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Detention of four Japanese for spying in China leads to calls for intelligence body review

  • 2015-11-04 15:00:00
  • , Asahi
  • Translation

(Themis: November 2015 – pp. 10-11)


 Four Japanese nationals were found to have been detained in May and June by the Chinese Ministry of State Security on charges of spying. One Japanese man was arrested near the China-North Korea border, another man in Zhejiang Province in southern China, a third man in Beijing, and a woman in Shanghai.


 There are reports that the first two men were actually hired by the Japanese Public Security Investigation Agency (PSIA) to undertake espionage activities on China and North Korea, so the PSIA has been badly shaken.


 Although the Japanese media had known about the detention of these four individuals, including their names and some personal information, six months ago, they had no idea why they were taken into custody.


 It was Asahi Shimbun that published a “scoop” on Sept. 30, specifying their offense as “spying” and citing “several sources on Japan-China relations.” It is intriguing that Chinese Foreign Ministry spokesperson Hong Lei confirmed Asahi’s report on the same day. It would seem that they were working in concert.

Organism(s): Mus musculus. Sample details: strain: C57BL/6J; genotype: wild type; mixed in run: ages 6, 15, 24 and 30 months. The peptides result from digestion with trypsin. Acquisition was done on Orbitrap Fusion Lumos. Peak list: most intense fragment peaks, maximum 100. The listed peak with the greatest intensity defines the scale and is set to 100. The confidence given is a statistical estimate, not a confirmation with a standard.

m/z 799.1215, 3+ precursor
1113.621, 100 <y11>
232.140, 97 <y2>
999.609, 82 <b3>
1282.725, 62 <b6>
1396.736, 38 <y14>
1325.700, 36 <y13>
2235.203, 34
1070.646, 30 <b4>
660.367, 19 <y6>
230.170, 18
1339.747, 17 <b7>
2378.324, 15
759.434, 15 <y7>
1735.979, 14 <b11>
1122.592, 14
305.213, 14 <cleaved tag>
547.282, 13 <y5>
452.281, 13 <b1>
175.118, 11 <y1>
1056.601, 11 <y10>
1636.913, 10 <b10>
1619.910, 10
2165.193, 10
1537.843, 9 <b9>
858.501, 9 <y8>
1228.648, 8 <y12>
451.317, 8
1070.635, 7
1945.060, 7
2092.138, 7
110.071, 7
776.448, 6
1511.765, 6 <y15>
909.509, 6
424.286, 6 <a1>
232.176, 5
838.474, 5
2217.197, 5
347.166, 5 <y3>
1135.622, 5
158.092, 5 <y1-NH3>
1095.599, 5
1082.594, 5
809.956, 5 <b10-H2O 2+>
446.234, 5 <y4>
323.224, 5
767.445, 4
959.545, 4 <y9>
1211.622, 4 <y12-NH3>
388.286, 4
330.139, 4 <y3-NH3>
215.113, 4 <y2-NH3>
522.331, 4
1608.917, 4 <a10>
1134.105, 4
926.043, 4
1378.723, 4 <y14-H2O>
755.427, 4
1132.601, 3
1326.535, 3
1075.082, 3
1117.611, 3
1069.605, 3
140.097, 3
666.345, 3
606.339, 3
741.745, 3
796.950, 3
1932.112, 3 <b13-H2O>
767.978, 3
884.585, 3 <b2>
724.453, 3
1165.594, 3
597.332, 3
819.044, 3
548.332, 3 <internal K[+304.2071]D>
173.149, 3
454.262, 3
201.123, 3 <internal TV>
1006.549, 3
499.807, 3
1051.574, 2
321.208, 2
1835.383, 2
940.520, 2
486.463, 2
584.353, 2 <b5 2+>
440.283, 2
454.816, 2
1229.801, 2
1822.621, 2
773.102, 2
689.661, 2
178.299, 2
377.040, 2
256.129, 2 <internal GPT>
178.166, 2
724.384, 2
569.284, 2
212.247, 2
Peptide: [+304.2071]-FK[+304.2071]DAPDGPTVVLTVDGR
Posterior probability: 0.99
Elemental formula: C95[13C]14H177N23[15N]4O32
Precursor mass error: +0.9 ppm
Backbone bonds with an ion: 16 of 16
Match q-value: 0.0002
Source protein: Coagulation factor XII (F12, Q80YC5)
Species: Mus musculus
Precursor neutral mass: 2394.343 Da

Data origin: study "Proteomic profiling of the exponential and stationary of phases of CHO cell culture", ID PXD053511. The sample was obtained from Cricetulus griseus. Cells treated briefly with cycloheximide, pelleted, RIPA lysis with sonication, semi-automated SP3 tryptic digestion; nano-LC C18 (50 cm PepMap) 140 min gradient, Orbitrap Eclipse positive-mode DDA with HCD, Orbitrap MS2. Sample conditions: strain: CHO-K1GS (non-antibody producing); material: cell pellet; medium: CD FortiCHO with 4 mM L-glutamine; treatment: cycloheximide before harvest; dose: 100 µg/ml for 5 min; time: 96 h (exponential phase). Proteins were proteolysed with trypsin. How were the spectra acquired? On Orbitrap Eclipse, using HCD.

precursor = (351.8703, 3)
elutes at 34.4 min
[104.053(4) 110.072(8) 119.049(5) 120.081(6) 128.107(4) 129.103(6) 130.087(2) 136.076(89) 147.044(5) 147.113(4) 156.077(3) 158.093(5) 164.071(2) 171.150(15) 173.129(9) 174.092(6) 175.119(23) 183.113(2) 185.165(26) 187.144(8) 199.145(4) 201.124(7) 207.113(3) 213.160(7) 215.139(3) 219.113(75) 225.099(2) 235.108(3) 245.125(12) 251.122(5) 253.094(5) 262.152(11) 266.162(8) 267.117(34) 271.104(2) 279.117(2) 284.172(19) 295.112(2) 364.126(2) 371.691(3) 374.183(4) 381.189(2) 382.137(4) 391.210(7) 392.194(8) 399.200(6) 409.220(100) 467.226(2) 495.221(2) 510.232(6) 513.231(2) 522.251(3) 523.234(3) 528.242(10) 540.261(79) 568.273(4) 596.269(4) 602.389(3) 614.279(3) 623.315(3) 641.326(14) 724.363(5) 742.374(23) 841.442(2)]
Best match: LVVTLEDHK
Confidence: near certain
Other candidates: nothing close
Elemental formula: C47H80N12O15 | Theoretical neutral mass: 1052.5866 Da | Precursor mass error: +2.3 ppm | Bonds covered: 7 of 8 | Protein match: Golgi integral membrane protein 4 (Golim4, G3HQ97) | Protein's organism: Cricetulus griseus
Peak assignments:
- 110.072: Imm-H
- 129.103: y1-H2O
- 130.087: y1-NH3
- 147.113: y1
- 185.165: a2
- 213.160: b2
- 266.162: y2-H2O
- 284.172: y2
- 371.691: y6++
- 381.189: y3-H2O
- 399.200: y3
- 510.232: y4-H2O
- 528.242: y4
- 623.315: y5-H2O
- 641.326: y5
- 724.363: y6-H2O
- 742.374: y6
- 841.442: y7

A Japanese political journalist notes: “The initial charges against these four Japanese nationals are still unknown. It is possible that the charges were later changed to spying. The Xi Jinping faction is gathering information to attack members of the Jiang Zemin faction with Japan connections. It is possible that the names of major Japanese companies may come up later on in these cases.”


 Meanwhile, the arrest of the four Japanese has given rise to criticism of the PSIA for its “uselessness,” as shown in its paying substantial amounts of money to private citizens to gather intelligence. The PSIA excelled in intelligence on the Japanese Communist Party and the Aum Shinrikyo cult group. However, with greater domestic political stability, its importance has diminished. The arrest of the four Japanese has given rise to calls to create a new intelligence body centered on the Foreign Ministry, which has extensive connections overseas, and the National Security Council. (Summary)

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